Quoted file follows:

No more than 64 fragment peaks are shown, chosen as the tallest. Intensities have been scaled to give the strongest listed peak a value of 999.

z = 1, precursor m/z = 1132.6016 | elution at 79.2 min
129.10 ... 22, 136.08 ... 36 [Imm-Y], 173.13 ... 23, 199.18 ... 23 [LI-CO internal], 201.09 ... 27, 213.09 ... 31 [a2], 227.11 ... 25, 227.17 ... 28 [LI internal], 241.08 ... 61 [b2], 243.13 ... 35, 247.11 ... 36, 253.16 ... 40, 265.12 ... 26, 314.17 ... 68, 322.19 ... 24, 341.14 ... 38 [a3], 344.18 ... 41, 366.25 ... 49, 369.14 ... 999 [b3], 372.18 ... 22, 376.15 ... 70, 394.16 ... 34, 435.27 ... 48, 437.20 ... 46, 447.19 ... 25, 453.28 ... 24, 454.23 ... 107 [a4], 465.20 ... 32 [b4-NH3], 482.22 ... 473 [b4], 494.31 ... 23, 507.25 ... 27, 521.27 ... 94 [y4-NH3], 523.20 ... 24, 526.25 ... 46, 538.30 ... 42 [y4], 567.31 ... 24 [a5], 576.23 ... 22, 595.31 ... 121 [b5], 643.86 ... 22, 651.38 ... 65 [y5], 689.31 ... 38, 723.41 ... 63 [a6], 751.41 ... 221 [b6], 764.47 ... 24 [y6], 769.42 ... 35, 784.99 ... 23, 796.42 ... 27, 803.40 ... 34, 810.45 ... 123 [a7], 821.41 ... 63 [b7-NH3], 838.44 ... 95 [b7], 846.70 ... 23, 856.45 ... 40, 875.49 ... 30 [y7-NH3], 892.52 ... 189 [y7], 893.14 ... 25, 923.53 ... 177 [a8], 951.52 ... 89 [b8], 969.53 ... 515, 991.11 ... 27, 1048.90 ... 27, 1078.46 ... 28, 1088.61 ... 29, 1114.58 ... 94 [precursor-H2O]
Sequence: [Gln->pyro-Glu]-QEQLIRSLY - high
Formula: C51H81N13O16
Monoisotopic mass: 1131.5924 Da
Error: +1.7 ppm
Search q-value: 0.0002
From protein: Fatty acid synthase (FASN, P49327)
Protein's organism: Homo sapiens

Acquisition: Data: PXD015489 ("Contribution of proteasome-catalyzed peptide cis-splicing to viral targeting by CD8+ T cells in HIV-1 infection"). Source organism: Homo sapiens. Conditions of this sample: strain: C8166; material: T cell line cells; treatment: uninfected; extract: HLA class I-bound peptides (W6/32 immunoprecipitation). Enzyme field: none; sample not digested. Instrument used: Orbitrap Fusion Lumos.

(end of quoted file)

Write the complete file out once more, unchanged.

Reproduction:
No more than 64 fragment peaks are shown, chosen as the tallest. Intensities have been scaled to give the strongest listed peak a value of 999.

z = 1, precursor m/z = 1132.6016 | elution at 79.2 min
129.10 ... 22, 136.08 ... 36 [Imm-Y], 173.13 ... 23, 199.18 ... 23 [LI-CO internal], 201.09 ... 27, 213.09 ... 31 [a2], 227.11 ... 25, 227.17 ... 28 [LI internal], 241.08 ... 61 [b2], 243.13 ... 35, 247.11 ... 36, 253.16 ... 40, 265.12 ... 26, 314.17 ... 68, 322.19 ... 24, 341.14 ... 38 [a3], 344.18 ... 41, 366.25 ... 49, 369.14 ... 999 [b3], 372.18 ... 22, 376.15 ... 70, 394.16 ... 34, 435.27 ... 48, 437.20 ... 46, 447.19 ... 25, 453.28 ... 24, 454.23 ... 107 [a4], 465.20 ... 32 [b4-NH3], 482.22 ... 473 [b4], 494.31 ... 23, 507.25 ... 27, 521.27 ... 94 [y4-NH3], 523.20 ... 24, 526.25 ... 46, 538.30 ... 42 [y4], 567.31 ... 24 [a5], 576.23 ... 22, 595.31 ... 121 [b5], 643.86 ... 22, 651.38 ... 65 [y5], 689.31 ... 38, 723.41 ... 63 [a6], 751.41 ... 221 [b6], 764.47 ... 24 [y6], 769.42 ... 35, 784.99 ... 23, 796.42 ... 27, 803.40 ... 34, 810.45 ... 123 [a7], 821.41 ... 63 [b7-NH3], 838.44 ... 95 [b7], 846.70 ... 23, 856.45 ... 40, 875.49 ... 30 [y7-NH3], 892.52 ... 189 [y7], 893.14 ... 25, 923.53 ... 177 [a8], 951.52 ... 89 [b8], 969.53 ... 515, 991.11 ... 27, 1048.90 ... 27, 1078.46 ... 28, 1088.61 ... 29, 1114.58 ... 94 [precursor-H2O]
Sequence: [Gln->pyro-Glu]-QEQLIRSLY - high
Formula: C51H81N13O16
Monoisotopic mass: 1131.5924 Da
Error: +1.7 ppm
Search q-value: 0.0002
From protein: Fatty acid synthase (FASN, P49327)
Protein's organism: Homo sapiens

Acquisition: Data: PXD015489 ("Contribution of proteasome-catalyzed peptide cis-splicing to viral targeting by CD8+ T cells in HIV-1 infection"). Source organism: Homo sapiens. Conditions of this sample: strain: C8166; material: T cell line cells; treatment: uninfected; extract: HLA class I-bound peptides (W6/32 immunoprecipitation). Enzyme field: none; sample not digested. Instrument used: Orbitrap Fusion Lumos.